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|Title: ||Alternative voices on Chinese women and Chinese modernity : a study of women journals edited by Mandarin ducks and butterflies writers|
|Other Titles: ||Zhongguo nü xing yu Zhongguo xian dai xing de ling lei sheng yin : Yuan yang hu die pai nü xing qi kan yan jiu|
中國女性與中國現代性的另類聲音 : 鴛鴦蝴蝶派女性期刊研究
|Authors: ||Xu, Yanlian (徐艷蓮)|
|Department: ||Department of Chinese, Translation and Linguistics|
|Degree: ||Doctor of Philosophy|
|Issue Date: ||2013|
|Publisher: ||City University of Hong Kong|
|Subjects: ||Women's periodicals, Chinese -- China -- History -- 20th century.|
Feminism -- China -- History -- 20th century.
Love in literature -- History and criticism.
|Notes: ||CityU Call Number: PN5367.W6 X8 2013|
v, 204 p. : ill. 30 cm.
Thesis (Ph.D.)--City University of Hong Kong, 2013.
Includes bibliographical references (p. 181-204)
|Abstract: ||The question of woman is always central in the discourse of Chinese modernity. Discussions of woman's emancipation and her modern identity dominated the discourse of Chinese modernity from the turn of the 19th century to the 1930s. Prompted by the threatening Western imperialism and Chinese intellectuals' anxiety for modernity, Chinese woman's emancipation becomes a central criterion in the quest for a modern Chinese culture and nation state. The woman question in modern China is deeply embedded in the complex relationships between East and West, tradition and modernity, woman and the nation.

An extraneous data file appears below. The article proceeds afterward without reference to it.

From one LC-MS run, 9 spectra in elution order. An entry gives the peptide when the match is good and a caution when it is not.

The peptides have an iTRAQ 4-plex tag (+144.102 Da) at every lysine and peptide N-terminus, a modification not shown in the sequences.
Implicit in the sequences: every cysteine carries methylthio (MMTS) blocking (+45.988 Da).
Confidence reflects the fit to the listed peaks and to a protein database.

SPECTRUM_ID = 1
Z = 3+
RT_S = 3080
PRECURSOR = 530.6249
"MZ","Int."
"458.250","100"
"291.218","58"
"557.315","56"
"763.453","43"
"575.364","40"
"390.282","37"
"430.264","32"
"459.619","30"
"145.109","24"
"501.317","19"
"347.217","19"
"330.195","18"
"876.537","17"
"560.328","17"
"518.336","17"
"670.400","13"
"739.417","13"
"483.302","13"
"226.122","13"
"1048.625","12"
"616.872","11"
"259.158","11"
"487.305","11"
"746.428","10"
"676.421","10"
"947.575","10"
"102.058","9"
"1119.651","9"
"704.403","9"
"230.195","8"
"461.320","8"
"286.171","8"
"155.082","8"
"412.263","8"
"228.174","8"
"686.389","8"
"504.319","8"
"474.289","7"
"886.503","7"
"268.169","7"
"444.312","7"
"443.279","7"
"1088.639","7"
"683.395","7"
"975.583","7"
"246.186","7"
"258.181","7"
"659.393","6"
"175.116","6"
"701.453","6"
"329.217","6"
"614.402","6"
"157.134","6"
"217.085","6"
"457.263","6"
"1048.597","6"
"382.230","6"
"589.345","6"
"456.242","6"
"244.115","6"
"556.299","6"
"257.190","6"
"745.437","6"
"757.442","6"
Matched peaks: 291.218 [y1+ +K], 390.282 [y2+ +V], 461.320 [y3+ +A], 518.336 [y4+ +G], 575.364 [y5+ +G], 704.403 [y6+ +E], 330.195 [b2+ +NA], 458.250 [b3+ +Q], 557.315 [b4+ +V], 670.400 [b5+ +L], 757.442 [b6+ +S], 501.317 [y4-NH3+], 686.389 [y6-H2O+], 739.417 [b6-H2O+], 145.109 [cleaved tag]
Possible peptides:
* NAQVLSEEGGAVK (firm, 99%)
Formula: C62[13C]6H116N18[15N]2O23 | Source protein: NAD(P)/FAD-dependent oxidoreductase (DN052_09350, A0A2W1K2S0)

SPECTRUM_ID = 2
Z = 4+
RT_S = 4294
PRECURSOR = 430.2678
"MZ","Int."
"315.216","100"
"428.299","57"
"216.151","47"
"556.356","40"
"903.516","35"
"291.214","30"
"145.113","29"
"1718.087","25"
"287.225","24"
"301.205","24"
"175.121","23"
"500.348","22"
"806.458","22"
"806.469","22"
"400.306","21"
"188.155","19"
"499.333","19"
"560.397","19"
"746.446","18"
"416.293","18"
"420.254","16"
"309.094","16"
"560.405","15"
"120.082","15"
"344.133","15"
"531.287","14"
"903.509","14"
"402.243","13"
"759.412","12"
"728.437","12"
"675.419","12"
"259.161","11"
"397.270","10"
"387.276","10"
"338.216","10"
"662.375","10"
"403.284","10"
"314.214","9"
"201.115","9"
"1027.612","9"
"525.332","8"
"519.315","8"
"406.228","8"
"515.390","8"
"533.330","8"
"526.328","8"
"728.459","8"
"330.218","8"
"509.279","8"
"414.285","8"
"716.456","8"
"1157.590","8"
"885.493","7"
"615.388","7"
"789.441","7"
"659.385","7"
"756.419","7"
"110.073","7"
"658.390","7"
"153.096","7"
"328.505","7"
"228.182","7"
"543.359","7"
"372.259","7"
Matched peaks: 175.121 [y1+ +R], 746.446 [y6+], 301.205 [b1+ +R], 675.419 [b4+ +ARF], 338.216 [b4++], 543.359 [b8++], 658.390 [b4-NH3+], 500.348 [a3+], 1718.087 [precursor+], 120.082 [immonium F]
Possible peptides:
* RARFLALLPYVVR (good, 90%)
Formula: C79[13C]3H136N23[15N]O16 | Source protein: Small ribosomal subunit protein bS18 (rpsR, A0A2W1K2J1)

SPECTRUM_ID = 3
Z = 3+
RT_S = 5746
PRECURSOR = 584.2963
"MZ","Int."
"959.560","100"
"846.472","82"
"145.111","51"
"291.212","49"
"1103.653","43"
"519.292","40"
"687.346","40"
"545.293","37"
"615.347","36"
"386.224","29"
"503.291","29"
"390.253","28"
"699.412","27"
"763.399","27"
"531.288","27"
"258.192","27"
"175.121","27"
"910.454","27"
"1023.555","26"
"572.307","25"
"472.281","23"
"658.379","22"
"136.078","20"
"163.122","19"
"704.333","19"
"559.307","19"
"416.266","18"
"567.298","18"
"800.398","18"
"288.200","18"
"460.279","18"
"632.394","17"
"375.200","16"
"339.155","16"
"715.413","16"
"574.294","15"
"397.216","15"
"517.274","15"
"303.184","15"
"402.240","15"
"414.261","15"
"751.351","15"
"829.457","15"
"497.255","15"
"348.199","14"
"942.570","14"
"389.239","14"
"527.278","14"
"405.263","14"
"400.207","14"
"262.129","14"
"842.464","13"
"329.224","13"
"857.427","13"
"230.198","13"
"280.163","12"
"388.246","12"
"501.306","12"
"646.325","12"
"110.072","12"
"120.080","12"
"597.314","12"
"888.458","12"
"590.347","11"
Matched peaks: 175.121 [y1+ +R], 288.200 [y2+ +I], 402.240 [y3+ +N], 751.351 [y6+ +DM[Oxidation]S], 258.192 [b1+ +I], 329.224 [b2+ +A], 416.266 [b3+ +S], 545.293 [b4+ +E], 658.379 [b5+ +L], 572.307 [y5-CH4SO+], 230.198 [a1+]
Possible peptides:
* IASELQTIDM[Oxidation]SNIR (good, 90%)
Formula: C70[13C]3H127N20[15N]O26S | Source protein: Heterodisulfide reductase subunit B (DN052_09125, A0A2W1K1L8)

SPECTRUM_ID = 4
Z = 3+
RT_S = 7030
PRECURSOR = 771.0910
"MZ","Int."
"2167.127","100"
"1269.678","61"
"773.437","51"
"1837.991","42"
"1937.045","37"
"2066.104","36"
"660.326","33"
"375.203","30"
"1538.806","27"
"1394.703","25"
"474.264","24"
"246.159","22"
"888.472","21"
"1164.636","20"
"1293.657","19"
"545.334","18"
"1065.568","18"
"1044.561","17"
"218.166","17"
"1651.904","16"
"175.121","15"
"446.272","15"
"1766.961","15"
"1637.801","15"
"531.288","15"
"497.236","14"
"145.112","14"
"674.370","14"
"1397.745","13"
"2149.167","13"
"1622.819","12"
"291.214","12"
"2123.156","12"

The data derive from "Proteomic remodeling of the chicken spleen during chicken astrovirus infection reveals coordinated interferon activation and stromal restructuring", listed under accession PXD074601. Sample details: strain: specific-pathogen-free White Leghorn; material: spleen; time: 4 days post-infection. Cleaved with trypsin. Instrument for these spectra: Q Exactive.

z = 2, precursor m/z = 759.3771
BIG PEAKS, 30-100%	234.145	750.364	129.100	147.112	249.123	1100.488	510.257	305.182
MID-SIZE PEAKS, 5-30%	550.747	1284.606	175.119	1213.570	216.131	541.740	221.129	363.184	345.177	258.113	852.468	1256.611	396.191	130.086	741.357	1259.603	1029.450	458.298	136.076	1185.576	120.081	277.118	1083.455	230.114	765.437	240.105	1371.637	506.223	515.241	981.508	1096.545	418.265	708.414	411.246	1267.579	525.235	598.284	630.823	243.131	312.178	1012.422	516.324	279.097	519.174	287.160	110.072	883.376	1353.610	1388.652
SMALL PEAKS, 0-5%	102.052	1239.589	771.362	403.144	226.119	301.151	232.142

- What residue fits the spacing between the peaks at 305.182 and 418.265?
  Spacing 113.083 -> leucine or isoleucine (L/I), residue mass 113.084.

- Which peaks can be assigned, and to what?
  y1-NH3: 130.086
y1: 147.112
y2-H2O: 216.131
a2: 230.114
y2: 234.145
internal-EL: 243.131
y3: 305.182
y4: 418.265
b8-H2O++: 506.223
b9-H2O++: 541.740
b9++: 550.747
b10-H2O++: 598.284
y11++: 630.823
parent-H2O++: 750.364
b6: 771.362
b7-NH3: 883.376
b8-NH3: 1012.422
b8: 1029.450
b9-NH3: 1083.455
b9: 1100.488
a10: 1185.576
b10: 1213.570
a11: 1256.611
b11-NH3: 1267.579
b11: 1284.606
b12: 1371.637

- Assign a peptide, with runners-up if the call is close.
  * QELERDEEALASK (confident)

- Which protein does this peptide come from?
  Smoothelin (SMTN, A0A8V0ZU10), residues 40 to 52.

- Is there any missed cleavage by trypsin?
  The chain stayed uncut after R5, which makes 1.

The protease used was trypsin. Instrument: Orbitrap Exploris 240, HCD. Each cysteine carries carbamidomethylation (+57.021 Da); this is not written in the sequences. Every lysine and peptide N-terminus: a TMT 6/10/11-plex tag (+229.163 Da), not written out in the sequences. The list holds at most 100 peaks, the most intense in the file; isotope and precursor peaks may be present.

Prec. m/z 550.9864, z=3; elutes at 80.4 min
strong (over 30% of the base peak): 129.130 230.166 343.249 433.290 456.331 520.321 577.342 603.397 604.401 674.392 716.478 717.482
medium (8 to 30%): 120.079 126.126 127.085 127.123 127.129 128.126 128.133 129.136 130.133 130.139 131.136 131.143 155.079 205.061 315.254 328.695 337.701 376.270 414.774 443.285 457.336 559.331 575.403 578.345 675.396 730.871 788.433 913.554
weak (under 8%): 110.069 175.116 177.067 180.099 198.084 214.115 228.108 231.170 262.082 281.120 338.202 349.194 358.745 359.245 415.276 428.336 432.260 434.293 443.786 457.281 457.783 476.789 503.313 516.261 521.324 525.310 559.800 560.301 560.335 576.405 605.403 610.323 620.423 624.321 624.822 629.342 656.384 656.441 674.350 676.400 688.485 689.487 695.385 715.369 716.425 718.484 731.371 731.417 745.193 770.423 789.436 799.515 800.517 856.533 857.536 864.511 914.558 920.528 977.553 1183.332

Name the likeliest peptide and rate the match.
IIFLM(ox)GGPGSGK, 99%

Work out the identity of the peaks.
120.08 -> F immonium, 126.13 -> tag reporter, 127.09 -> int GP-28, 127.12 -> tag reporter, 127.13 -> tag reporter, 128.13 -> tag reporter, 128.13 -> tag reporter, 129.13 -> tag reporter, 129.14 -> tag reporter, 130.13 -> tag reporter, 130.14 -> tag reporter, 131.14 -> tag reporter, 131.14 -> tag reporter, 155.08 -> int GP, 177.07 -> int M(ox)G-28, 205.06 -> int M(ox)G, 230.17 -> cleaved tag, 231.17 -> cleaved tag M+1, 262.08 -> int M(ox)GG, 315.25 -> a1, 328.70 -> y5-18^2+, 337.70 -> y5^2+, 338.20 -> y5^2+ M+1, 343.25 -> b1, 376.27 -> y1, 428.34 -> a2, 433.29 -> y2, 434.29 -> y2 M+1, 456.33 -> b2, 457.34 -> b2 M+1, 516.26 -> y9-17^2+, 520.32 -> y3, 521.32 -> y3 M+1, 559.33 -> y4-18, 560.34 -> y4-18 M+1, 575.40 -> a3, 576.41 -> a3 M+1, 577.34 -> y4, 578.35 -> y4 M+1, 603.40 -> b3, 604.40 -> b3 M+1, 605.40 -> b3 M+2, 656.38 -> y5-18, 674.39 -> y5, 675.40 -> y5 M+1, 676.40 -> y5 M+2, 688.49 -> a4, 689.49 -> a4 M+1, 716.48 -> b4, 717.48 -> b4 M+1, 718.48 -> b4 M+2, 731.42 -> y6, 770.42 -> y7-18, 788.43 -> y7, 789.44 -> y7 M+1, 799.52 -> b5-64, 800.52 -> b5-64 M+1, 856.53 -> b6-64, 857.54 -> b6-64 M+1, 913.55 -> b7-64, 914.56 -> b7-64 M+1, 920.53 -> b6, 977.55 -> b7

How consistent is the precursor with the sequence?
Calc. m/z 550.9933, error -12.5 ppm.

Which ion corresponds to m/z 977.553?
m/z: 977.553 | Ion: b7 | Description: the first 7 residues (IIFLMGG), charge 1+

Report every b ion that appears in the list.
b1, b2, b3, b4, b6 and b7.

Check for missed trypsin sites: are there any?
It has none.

Condemned as conservative and regressive by the May Fourth intellectuals, Mandarin Ducks and Butterflies writers are often neglected in studies on Chinese modernity. While a few studies begin to rediscover their contributions to Chinese modernity, their efforts to promote Chinese women's emancipation are still largely ignored. During early Republican China, Mandarin Ducks and Butterflies writers have edited various women journals and magazines such as Funü Shibao (Women's Times, 1911-1917), Nüzi Shijie (Women's World, 1914-1915), Xiangyan Zazhi (Journal of Fragrant Amours, 1914-1915) and Funü Zazhi (The Ladies' Journal, 1915-1920). Through these journals, I study the special strategies adopted by Mandarin Ducks and Butterflies writers to deploy different resources to construct modern Chinese women.
I focus on the alternativeness of their strategies as compared with the dominant May Fourth paradigm on modern Chinese women, and ague that this alternativeness opens up multiple possibilities for Chinese women's modernization. Such alternativeness challenges the rigid dichotomies of East and West, tradition and modernity, women and the nation in the dominant discourse on Chinese women's emancipation. It also helps to rediscover the rich voices and imaginations of Chinese women's modern identity.|
|Online Catalog Link: ||http://lib.cityu.edu.hk/record=b4690791|
|Appears in Collections:||CTL - Doctor of Philosophy |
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